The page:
Ronald Davis. Double Diamond, 1965. Acrylic on canvas, 60 x 156.5 x 5 in. Artwork Copyright © Ronald Davis. Courtesy David Richard Gallery. Photo: Yao Zu Lu.

That’s what happened with the acid. After four or five times taking acid, I said: “This shit’s poison.” I haven’t taken it since. I was in the fast lane in Hollywood later on, and did quite a bit of coke and angel dust, and whatever somebody gave me, a hunk of opium. I was ready to smoke that opium and I was ready to move to Thailand, get myself a shelf, to lie on and puff on an opium hookah. It seemed like a good thing to do. I remember the sensation of the back of my head just dripping. I can tell you about one acid trip. I was sitting in a small room, with a candle burning, with other people. I saw the ring around the candle. Then I looked another way, and the ring was still there after reaching my eye. And my friend laughed and pushed the ring across the room, where it hit the wall, shattered, and ran down right across the floor. That little alteration of perception could be relevant.

EB: I think so. I wanted to ask you about the perception of your work for a viewer. You have said that you are interested in illusions. To put this in the context of the other artists in Los Angeles who were making sculpture about perception, whether James Turrell, Robert Irwin, De Wain Valentine or Larry Bell: their work is different from yours, but a commonality is that you bring to the fore a question of how we perceive. Your paintings are paintings, but they also ask us, when we look at them, to think about what we are seeing and how we are perceiving it. I wonder if you see yourself in that conversation of 60s artists who were making work about the self-consciousness of perception.

RD: Perception is key. I’ve thought about or studied quite a bit about pattern recognition. And I’ve done pattern paintings. Another thing I pulled from someplace else. I’ve tried to always be a painter, though. I don’t really paint for the audience. As Noland said: “I paint for the money because money allows you the freedom to go buy materials and rent a nice studio or build one or join the good life.” A materialistic American. That’s part of my fibre. Being an American, and specifically being a westerner. It’s very different coming from Wyoming, or kids from Montana, Colorado who had been drawn to the Art Institute. We called ourselves the Rocky Mountain Fauve Boys. We were the party guys. We were the hard painting guys. But the LA people, I got to know ’em, I got to be friendly with most of them. But art dialogue – that was Greenberg, and that was Bible, free contributing, to you know, my self-didactic teaching myself, finding out what a painting is. That’s still an exploration I do now.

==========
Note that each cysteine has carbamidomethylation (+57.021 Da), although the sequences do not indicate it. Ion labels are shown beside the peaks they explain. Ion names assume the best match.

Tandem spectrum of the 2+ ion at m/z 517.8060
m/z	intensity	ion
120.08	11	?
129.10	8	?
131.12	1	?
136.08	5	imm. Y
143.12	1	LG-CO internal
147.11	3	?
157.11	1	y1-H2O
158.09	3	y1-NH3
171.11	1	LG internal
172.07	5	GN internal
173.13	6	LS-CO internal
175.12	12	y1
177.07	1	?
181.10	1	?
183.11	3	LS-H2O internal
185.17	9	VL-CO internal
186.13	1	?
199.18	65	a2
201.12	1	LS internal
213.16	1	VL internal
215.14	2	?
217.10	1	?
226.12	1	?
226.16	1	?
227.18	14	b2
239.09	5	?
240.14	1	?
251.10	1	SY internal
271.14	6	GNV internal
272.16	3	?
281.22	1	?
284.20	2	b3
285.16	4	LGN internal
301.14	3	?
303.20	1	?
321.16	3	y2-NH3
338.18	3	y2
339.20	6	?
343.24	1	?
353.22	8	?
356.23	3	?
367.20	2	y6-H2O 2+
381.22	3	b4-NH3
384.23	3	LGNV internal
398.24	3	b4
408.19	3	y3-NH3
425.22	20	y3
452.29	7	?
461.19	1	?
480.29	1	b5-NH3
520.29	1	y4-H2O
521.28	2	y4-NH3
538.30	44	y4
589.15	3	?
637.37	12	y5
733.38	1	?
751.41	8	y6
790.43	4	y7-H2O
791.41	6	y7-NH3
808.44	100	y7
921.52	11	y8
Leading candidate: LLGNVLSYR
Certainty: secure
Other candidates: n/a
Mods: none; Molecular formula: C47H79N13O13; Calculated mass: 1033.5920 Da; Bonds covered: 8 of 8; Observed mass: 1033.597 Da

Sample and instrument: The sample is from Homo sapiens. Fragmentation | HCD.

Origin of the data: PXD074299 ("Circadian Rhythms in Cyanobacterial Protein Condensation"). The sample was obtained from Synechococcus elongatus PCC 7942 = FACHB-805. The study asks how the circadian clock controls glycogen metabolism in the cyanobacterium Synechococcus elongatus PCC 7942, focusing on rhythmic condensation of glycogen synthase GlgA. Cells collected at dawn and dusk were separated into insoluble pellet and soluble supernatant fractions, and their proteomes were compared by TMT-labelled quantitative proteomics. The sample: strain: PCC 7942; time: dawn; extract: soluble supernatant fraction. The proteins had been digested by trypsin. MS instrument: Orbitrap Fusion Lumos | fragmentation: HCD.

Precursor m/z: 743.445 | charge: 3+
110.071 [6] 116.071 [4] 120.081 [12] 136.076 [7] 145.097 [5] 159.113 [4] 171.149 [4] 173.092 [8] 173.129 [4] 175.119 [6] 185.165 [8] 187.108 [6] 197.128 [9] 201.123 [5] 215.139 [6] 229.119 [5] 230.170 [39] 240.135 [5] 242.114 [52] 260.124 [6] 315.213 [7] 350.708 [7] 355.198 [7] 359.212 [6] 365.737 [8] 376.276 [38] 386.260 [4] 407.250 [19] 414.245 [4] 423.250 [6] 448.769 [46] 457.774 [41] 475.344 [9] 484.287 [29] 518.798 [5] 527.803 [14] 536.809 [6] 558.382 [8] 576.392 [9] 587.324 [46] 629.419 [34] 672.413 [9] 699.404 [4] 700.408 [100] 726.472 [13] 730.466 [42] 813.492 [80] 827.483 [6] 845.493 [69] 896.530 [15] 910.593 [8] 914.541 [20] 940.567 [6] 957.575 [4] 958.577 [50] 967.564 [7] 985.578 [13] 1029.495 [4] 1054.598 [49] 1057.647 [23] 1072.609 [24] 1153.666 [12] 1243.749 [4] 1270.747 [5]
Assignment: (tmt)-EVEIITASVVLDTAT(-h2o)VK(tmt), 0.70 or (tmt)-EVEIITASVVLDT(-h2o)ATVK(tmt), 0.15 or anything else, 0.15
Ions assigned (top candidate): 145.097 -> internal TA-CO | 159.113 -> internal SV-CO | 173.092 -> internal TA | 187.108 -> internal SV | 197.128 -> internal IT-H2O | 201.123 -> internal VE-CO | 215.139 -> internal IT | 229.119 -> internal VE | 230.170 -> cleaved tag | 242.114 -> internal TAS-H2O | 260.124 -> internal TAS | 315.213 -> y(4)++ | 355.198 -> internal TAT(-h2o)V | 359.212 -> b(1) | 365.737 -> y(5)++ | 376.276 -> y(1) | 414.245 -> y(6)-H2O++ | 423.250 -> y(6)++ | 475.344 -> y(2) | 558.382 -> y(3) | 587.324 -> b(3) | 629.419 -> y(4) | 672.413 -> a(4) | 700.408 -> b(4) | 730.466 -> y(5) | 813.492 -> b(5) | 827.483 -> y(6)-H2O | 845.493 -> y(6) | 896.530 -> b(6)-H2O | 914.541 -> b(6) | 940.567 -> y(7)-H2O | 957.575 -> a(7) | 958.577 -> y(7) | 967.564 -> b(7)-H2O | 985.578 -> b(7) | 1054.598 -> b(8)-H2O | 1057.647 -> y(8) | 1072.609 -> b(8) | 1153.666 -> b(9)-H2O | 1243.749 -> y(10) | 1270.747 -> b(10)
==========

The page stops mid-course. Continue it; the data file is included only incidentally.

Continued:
Ronald Davis. Two-Thirds Lock Slabettes, 1985. Diptych, acrylic on shaped canvas, 50 x 93 x 2.75 in. Artwork Copyright © Ronald Davis. Courtesy David Richard Gallery. Photo: Yao Zu Lu.

EB: In his 2015 essay, republished in the catalogue for this show, Dave Hickey said that you influenced Robert Irwin. Do you know what he meant by that?

RD: Hickey is a curious figure. I’m sorry he died. I knew him slightly. I disagree with Hickey that I inspired Bob Irwin. Ed Moses was far more influential on Irwin and, for that matter, on Turrell and others working with the effects of light and space on various environments. Ed Moses showed at Riko Mizuno’s LA gallery and knocked out a big hole in the exterior roof and ceiling of a room in the gallery to allow the changing light of the sun and clouds to continually affect the experience in that room. Moses made this installation before Irwin and Turrell worked on their light and space works. My 1960s illusionary resin paintings “violated the fourth wall”, if you will, affecting the spatial environment of a room by excavating “into” walls or pushing “out” into the room.